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Corruption in the bargaining process

On Behalf of | Dec 17, 2018 | Criminal Law, Employment Law |

If you haven’t been following this tale of corruption, this article, “FCA spent $15K on steak dinners for UAW”, in The Detroit News, lays out the main point. Just like salespeople woo their customers, Chrysler executives wooed UAW leaders with meals and gifts before a contract negotiation. It would be like the Ohio State football coaches buying meals and gifts for the Michigan players before the game. It doesn’t smell right.

Some folks are going to prison because the law makes it a crime in the union context.

The UAW historically has not been a corrupt organization. If anything, the union took a PR hit during the recession for having been perceived as driving too tough a bargain with GM, contributing to the bankruptcy. I never thought that was fair because the union leaders were doing what they had been elected to do: drive the best bargain they could for the workers. GMs executives didn’t do what they were hired to do: plan prudently. Ford’s management did, and they stayed solvent during the recession.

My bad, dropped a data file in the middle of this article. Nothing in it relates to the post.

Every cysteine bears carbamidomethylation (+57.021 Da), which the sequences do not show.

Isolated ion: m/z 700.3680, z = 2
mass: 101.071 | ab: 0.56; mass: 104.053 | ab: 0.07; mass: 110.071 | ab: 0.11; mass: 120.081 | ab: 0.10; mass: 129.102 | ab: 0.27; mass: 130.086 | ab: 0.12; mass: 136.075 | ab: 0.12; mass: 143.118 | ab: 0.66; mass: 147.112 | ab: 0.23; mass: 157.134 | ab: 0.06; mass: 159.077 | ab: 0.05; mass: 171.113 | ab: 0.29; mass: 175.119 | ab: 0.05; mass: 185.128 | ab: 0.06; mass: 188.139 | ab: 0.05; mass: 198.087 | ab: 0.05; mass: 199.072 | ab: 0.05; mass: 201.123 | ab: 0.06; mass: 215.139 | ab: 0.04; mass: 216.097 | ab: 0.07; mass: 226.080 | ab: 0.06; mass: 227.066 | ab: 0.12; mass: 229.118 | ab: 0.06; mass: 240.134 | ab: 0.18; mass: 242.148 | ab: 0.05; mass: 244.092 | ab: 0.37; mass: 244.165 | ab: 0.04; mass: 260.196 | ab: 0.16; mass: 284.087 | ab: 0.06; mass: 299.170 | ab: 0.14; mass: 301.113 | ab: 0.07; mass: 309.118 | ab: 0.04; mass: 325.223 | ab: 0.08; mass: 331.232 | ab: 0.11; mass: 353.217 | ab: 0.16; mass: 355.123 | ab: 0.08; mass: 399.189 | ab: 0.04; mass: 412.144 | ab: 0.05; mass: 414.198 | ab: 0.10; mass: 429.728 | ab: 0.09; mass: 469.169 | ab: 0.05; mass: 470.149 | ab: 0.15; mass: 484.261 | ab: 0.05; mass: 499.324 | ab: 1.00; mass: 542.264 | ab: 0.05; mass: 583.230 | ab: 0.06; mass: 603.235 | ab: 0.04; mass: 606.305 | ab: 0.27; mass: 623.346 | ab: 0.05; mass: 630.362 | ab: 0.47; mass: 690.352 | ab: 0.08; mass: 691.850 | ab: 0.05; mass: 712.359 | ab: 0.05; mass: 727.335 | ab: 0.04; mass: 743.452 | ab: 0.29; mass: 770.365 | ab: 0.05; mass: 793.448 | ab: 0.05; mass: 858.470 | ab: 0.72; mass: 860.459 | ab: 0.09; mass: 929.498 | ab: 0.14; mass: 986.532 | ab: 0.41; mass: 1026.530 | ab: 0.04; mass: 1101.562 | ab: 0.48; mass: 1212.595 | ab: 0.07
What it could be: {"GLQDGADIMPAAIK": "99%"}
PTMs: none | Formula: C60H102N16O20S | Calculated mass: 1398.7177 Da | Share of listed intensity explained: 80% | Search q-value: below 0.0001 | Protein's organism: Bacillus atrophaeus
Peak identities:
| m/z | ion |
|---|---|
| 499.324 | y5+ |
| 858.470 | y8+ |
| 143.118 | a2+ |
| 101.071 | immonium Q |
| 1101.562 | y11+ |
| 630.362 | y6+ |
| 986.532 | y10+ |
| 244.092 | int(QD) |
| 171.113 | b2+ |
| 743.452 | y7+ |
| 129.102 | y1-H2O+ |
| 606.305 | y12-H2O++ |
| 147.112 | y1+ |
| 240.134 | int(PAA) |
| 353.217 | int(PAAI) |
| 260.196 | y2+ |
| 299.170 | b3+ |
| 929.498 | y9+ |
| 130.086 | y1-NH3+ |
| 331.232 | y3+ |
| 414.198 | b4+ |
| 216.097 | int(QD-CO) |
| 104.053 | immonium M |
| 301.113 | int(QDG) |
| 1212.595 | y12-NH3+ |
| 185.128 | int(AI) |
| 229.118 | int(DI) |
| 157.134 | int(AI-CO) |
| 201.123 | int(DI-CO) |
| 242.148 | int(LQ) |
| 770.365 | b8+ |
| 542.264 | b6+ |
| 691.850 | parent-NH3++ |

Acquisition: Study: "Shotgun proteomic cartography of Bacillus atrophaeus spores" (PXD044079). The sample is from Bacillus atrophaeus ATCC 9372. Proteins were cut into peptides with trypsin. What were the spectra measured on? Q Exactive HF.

Periodically many commentators call for more cooperation between labor and management. But cooperation can come at one party’s expense. “Why can’t we all just get along?” It’s fine until you realize how much you have to pay to get along.

In Germany, union leaders sit on the Boards and help run the companies for the benefit of workers as well as shareholders. That is a slightly different model of capitalism from ours and would mark a change from our historic corporate culture of conflict between labor and management. It may be worth a shot and seems appealing on some levels, but it would require a significant change in our labor laws.

For now, union leaders and company leaders must remember, they can be friendly- but not too friendly.

Read the full article, “FCA spent $15K on steak dinners for UAW”.